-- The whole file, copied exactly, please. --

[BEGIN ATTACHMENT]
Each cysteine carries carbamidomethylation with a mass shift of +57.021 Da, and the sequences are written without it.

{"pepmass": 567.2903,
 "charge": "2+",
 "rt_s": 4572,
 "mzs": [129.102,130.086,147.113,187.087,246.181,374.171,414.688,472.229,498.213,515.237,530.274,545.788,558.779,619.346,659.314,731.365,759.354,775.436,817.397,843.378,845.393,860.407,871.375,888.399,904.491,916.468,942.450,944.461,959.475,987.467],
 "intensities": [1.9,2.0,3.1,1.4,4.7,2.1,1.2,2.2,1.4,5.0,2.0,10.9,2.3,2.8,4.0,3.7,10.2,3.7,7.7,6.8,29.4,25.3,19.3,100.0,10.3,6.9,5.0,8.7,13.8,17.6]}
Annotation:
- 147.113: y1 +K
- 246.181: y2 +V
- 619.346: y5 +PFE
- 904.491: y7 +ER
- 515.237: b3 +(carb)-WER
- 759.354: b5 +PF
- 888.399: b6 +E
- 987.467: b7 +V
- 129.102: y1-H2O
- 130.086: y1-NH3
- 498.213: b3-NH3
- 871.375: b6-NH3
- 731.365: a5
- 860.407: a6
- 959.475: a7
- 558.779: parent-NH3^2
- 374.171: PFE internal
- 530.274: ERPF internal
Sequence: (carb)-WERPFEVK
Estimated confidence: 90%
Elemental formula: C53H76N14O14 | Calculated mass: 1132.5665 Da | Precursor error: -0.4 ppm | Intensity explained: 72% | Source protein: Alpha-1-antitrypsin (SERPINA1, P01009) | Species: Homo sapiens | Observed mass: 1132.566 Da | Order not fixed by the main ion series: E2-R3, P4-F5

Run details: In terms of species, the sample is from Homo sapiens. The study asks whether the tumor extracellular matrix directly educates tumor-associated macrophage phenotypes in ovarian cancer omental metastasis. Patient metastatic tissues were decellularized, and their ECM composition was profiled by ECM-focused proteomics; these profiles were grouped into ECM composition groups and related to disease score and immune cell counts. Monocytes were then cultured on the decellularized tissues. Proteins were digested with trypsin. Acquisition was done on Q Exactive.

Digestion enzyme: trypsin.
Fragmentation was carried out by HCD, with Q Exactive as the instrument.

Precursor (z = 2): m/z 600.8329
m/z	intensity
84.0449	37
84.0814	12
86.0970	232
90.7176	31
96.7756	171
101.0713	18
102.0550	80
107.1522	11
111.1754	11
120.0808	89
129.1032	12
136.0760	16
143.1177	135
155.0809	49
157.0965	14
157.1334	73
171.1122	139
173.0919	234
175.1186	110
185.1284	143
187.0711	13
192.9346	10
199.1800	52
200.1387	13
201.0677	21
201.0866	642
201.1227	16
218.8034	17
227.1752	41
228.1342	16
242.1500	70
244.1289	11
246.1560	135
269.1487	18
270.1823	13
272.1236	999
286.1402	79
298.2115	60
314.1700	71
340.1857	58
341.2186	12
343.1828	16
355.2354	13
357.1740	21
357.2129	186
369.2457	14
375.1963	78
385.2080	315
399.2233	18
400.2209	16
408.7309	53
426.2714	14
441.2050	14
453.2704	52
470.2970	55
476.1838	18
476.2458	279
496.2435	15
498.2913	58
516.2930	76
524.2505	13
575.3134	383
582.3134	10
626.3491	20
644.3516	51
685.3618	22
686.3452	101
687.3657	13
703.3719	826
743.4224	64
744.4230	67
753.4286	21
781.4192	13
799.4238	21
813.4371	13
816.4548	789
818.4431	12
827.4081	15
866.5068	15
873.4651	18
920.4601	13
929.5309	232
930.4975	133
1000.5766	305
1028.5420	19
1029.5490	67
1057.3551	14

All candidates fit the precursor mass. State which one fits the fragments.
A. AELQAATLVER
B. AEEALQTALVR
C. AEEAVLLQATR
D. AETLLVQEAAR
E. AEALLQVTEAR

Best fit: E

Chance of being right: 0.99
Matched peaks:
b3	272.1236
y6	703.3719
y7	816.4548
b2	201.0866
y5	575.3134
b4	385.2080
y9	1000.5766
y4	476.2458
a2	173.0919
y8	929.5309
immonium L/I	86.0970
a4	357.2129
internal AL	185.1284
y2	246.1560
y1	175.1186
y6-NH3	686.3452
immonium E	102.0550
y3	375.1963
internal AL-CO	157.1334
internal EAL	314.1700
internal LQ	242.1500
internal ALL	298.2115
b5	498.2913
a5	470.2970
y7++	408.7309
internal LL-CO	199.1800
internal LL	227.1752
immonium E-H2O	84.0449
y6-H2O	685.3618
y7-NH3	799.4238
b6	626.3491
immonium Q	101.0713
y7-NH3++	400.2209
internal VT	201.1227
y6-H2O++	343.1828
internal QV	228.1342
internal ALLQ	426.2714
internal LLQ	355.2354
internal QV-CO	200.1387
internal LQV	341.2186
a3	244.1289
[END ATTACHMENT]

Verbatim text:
Each cysteine carries carbamidomethylation with a mass shift of +57.021 Da, and the sequences are written without it.

{"pepmass": 567.2903,
 "charge": "2+",
 "rt_s": 4572,
 "mzs": [129.102,130.086,147.113,187.087,246.181,374.171,414.688,472.229,498.213,515.237,530.274,545.788,558.779,619.346,659.314,731.365,759.354,775.436,817.397,843.378,845.393,860.407,871.375,888.399,904.491,916.468,942.450,944.461,959.475,987.467],
 "intensities": [1.9,2.0,3.1,1.4,4.7,2.1,1.2,2.2,1.4,5.0,2.0,10.9,2.3,2.8,4.0,3.7,10.2,3.7,7.7,6.8,29.4,25.3,19.3,100.0,10.3,6.9,5.0,8.7,13.8,17.6]}
Annotation:
- 147.113: y1 +K
- 246.181: y2 +V
- 619.346: y5 +PFE
- 904.491: y7 +ER
- 515.237: b3 +(carb)-WER
- 759.354: b5 +PF
- 888.399: b6 +E
- 987.467: b7 +V
- 129.102: y1-H2O
- 130.086: y1-NH3
- 498.213: b3-NH3
- 871.375: b6-NH3
- 731.365: a5
- 860.407: a6
- 959.475: a7
- 558.779: parent-NH3^2
- 374.171: PFE internal
- 530.274: ERPF internal
Sequence: (carb)-WERPFEVK
Estimated confidence: 90%
Elemental formula: C53H76N14O14 | Calculated mass: 1132.5665 Da | Precursor error: -0.4 ppm | Intensity explained: 72% | Source protein: Alpha-1-antitrypsin (SERPINA1, P01009) | Species: Homo sapiens | Observed mass: 1132.566 Da | Order not fixed by the main ion series: E2-R3, P4-F5

Run details: In terms of species, the sample is from Homo sapiens. The study asks whether the tumor extracellular matrix directly educates tumor-associated macrophage phenotypes in ovarian cancer omental metastasis. Patient metastatic tissues were decellularized, and their ECM composition was profiled by ECM-focused proteomics; these profiles were grouped into ECM composition groups and related to disease score and immune cell counts. Monocytes were then cultured on the decellularized tissues. Proteins were digested with trypsin. Acquisition was done on Q Exactive.

Digestion enzyme: trypsin.
Fragmentation was carried out by HCD, with Q Exactive as the instrument.

Precursor (z = 2): m/z 600.8329
m/z	intensity
84.0449	37
84.0814	12
86.0970	232
90.7176	31
96.7756	171
101.0713	18
102.0550	80
107.1522	11
111.1754	11
120.0808	89
129.1032	12
136.0760	16
143.1177	135
155.0809	49
157.0965	14
157.1334	73
171.1122	139
173.0919	234
175.1186	110
185.1284	143
187.0711	13
192.9346	10
199.1800	52
200.1387	13
201.0677	21
201.0866	642
201.1227	16
218.8034	17
227.1752	41
228.1342	16
242.1500	70
244.1289	11
246.1560	135
269.1487	18
270.1823	13
272.1236	999
286.1402	79
298.2115	60
314.1700	71
340.1857	58
341.2186	12
343.1828	16
355.2354	13
357.1740	21
357.2129	186
369.2457	14
375.1963	78
385.2080	315
399.2233	18
400.2209	16
408.7309	53
426.2714	14
441.2050	14
453.2704	52
470.2970	55
476.1838	18
476.2458	279
496.2435	15
498.2913	58
516.2930	76
524.2505	13
575.3134	383
582.3134	10
626.3491	20
644.3516	51
685.3618	22
686.3452	101
687.3657	13
703.3719	826
743.4224	64
744.4230	67
753.4286	21
781.4192	13
799.4238	21
813.4371	13
816.4548	789
818.4431	12
827.4081	15
866.5068	15
873.4651	18
920.4601	13
929.5309	232
930.4975	133
1000.5766	305
1028.5420	19
1029.5490	67
1057.3551	14

All candidates fit the precursor mass. State which one fits the fragments.
A. AELQAATLVER
B. AEEALQTALVR
C. AEEAVLLQATR
D. AETLLVQEAAR
E. AEALLQVTEAR

Best fit: E

Chance of being right: 0.99
Matched peaks:
b3	272.1236
y6	703.3719
y7	816.4548
b2	201.0866
y5	575.3134
b4	385.2080
y9	1000.5766
y4	476.2458
a2	173.0919
y8	929.5309
immonium L/I	86.0970
a4	357.2129
internal AL	185.1284
y2	246.1560
y1	175.1186
y6-NH3	686.3452
immonium E	102.0550
y3	375.1963
internal AL-CO	157.1334
internal EAL	314.1700
internal LQ	242.1500
internal ALL	298.2115
b5	498.2913
a5	470.2970
y7++	408.7309
internal LL-CO	199.1800
internal LL	227.1752
immonium E-H2O	84.0449
y6-H2O	685.3618
y7-NH3	799.4238
b6	626.3491
immonium Q	101.0713
y7-NH3++	400.2209
internal VT	201.1227
y6-H2O++	343.1828
internal QV	228.1342
internal ALLQ	426.2714
internal LLQ	355.2354
internal QV-CO	200.1387
internal LQV	341.2186
a3	244.1289